Clapham directs HHMI’s portfolio of science programs, which includes the HHMI Investigator Program, in which leading scientists and their staff conduct research in HHMI laboratories across the United States. He also oversees the development of innovative programs that support early-career scientists and initiatives that enhance diversity in science.
A member of both the National Academy of Sciences and the American Academy of Arts and Sciences, Clapham is a leader in the field of ion channel research. His research focuses on the role of calcium as an intracellular messenger and on the signals that control ion channels that carry calcium between cells. The identification and characterization of ion channels may make it possible to develop drugs that alleviate many disorders.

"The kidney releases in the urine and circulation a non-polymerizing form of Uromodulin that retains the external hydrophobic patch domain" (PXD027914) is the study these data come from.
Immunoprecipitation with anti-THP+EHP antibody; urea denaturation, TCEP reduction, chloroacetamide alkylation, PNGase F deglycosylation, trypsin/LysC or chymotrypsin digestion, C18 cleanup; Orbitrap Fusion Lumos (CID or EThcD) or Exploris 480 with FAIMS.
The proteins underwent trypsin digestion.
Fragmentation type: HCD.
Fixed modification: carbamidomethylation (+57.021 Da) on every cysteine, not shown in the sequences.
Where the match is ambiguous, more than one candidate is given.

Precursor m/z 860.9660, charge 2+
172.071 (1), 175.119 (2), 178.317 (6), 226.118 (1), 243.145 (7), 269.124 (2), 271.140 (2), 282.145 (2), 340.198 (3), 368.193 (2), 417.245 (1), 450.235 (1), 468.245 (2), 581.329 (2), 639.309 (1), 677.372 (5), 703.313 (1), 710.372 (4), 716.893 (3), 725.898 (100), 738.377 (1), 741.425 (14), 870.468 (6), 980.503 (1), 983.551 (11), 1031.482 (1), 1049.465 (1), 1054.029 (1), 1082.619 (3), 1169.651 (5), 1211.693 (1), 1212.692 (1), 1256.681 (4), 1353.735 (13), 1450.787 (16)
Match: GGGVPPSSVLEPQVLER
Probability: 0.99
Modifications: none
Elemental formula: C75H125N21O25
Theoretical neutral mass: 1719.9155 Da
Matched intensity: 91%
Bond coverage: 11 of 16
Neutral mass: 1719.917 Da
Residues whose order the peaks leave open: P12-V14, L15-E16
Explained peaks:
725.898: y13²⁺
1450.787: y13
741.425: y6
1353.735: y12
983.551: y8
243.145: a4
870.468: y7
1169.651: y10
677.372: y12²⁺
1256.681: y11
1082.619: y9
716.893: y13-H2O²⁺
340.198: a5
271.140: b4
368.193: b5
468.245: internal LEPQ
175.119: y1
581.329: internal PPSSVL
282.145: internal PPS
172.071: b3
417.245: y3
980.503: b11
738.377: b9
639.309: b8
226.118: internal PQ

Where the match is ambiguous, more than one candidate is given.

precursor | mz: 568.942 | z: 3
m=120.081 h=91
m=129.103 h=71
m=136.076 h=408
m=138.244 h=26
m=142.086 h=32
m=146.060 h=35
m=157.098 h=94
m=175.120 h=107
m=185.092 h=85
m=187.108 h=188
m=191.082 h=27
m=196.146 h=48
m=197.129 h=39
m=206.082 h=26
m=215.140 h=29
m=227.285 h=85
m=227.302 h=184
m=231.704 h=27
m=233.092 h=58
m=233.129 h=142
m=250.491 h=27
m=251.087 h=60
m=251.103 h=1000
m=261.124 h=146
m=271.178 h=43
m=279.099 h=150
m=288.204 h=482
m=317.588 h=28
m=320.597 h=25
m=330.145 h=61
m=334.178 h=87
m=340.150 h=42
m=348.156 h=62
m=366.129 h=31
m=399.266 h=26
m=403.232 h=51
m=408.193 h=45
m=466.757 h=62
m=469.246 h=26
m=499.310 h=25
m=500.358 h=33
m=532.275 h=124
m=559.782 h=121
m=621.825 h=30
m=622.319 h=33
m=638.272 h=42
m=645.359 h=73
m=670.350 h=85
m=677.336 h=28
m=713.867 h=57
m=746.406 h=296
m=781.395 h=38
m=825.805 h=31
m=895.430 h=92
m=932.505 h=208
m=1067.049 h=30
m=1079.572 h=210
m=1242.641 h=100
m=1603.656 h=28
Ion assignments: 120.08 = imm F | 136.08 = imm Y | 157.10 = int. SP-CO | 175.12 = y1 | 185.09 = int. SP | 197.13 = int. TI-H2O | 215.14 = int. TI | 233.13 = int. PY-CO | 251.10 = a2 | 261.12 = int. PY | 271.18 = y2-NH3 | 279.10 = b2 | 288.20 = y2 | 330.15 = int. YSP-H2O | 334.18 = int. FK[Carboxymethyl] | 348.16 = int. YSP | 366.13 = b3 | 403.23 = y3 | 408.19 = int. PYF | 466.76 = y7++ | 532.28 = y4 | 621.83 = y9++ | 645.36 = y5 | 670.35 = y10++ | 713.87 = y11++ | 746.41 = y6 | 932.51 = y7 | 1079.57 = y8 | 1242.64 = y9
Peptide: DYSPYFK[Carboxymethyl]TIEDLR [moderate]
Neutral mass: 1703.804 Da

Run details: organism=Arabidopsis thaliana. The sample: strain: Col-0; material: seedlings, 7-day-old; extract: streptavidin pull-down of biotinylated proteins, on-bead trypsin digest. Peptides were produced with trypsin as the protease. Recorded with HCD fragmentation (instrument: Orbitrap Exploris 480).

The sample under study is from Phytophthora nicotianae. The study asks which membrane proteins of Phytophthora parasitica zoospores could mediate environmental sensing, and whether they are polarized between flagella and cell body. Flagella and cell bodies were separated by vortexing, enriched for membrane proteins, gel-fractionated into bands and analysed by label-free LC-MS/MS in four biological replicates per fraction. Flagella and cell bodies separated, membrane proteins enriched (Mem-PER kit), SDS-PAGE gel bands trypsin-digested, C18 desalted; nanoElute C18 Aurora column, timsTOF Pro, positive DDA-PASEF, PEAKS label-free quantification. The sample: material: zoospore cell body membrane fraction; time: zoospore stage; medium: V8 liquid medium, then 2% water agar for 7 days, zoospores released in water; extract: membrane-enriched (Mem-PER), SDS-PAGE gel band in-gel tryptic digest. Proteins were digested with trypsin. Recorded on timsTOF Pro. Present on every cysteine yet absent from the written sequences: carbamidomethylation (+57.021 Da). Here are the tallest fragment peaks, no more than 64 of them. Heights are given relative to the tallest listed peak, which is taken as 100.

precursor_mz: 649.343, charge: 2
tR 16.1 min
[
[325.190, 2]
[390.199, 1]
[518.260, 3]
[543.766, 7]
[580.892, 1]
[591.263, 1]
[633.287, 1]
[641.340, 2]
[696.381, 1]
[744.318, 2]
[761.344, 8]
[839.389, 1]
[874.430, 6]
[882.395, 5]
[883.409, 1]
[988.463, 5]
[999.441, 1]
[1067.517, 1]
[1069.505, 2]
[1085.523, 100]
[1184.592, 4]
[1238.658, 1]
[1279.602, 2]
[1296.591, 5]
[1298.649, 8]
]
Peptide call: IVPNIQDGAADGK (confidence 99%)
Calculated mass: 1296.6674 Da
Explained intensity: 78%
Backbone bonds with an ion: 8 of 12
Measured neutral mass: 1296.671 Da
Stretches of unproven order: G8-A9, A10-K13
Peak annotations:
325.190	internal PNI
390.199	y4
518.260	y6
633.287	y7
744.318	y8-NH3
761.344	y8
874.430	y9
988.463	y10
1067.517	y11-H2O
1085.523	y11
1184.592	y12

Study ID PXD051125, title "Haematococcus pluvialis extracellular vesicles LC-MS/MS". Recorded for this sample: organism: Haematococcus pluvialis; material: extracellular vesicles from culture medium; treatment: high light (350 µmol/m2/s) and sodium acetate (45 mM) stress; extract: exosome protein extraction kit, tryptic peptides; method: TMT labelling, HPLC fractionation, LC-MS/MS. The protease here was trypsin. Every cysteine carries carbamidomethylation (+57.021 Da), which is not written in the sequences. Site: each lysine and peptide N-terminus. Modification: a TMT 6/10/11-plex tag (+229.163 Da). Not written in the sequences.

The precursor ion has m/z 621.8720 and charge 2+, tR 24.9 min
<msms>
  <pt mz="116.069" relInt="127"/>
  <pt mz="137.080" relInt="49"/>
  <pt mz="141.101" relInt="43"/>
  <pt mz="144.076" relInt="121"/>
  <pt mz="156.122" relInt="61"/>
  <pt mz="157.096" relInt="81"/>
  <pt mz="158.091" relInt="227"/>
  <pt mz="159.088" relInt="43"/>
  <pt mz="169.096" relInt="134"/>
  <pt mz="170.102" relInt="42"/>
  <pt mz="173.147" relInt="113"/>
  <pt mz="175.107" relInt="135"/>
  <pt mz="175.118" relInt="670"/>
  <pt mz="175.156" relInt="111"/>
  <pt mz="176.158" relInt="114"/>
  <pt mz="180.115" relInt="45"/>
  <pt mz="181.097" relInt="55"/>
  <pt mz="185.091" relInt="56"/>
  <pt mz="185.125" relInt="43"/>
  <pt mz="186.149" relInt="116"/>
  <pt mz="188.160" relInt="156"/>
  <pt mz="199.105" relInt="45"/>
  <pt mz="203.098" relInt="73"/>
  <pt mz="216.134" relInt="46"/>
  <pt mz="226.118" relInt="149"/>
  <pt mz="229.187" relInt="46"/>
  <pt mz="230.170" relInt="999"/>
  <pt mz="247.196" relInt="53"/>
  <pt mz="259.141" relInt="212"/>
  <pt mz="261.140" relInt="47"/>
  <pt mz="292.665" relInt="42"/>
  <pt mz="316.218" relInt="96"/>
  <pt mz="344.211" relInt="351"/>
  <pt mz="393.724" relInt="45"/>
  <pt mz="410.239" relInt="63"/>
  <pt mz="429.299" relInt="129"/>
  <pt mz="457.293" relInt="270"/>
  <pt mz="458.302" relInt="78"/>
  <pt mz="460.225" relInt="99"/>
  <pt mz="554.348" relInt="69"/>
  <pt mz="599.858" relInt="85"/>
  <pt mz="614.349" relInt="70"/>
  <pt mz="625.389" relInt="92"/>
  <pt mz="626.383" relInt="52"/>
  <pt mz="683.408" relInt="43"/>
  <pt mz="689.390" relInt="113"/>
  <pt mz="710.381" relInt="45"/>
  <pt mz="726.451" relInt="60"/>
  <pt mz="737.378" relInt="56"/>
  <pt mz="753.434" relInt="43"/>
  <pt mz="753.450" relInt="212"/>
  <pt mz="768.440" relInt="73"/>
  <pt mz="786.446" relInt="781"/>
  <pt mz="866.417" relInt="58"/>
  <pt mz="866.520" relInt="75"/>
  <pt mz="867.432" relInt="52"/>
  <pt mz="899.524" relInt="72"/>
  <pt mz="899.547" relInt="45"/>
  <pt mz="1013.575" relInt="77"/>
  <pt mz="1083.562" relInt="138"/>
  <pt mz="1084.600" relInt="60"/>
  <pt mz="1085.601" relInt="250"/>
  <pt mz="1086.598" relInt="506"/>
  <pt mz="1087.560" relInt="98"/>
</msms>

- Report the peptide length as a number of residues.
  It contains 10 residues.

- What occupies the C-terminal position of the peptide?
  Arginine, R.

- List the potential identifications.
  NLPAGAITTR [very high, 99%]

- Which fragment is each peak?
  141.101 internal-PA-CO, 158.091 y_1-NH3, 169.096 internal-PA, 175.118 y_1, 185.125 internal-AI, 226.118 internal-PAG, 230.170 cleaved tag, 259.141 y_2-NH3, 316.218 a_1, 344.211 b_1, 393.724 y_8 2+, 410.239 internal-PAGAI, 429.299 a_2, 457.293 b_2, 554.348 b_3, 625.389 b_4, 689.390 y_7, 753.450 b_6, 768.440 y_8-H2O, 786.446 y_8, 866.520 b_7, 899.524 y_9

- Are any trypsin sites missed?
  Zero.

Clapham was trained in electrical engineering at the Georgia Institute of Technology and obtained his MD and PhD degrees from Emory University in Atlanta. He completed his residency in internal medicine at Brigham and Women’s Hospital in Boston and his postdoctoral fellowship with Erwin Neher at the Max Planck Institute for Biophysical Chemistry, Göttingen, Germany. After several years on the faculty at the Mayo Clinic, Clapham moved to Boston Children’s Hospital, where he became the Aldo R. Castañeda Professor of Cardiovascular Research, as well as professor of neurobiology and pediatrics at Harvard Medical School. He became an HHMI investigator in 1997.
At Janelia, the Clapham lab studies an intriguing structure, the primary cilium, that projects from the surfaces of many types of cells, including neurons and star-shaped supporting cells called astrocytes. Their efforts are focused on studying the structures of proteins in cilia, and how these proteins alter cilia function in neurons. Defects in primary cilia may contribute to a number of diseases.